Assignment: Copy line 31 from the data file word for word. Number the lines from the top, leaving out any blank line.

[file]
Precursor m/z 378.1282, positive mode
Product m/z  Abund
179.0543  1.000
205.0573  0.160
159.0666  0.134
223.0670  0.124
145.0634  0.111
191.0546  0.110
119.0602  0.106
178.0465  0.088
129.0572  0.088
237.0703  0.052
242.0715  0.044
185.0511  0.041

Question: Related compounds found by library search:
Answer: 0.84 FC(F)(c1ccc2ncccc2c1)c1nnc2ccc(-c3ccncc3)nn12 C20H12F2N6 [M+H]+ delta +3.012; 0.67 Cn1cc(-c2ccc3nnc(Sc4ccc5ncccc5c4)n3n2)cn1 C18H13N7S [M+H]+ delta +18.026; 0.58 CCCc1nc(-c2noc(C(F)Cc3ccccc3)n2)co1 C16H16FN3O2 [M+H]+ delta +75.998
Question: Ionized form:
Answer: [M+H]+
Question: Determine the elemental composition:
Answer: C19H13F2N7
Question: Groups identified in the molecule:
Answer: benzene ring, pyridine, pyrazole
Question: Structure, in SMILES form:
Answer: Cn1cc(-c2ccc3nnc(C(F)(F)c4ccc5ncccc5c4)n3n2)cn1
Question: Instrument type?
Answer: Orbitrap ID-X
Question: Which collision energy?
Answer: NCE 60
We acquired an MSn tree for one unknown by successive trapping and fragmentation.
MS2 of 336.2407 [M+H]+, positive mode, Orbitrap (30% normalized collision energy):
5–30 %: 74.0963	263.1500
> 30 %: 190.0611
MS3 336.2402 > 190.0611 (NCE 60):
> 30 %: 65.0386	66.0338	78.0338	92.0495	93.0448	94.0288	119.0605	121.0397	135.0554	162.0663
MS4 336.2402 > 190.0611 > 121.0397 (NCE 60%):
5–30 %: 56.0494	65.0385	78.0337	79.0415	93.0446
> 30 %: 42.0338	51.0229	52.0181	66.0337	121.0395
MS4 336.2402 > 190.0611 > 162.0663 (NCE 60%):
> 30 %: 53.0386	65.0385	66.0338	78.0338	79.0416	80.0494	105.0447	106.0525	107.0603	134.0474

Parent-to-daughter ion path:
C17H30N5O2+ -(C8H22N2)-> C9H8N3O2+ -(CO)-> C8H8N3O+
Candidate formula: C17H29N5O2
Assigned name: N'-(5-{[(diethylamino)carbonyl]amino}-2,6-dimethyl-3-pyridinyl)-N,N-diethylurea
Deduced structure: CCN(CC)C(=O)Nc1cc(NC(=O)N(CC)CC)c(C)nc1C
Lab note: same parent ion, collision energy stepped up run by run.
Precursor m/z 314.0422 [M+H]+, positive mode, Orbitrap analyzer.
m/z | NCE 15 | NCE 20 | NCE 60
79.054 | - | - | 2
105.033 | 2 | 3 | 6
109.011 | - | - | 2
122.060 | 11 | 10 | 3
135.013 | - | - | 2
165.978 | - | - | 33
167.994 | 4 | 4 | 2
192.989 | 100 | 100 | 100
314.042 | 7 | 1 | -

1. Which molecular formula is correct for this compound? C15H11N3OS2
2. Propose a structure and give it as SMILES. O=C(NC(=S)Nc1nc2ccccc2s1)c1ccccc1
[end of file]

5–30 %: 74.0963	263.1500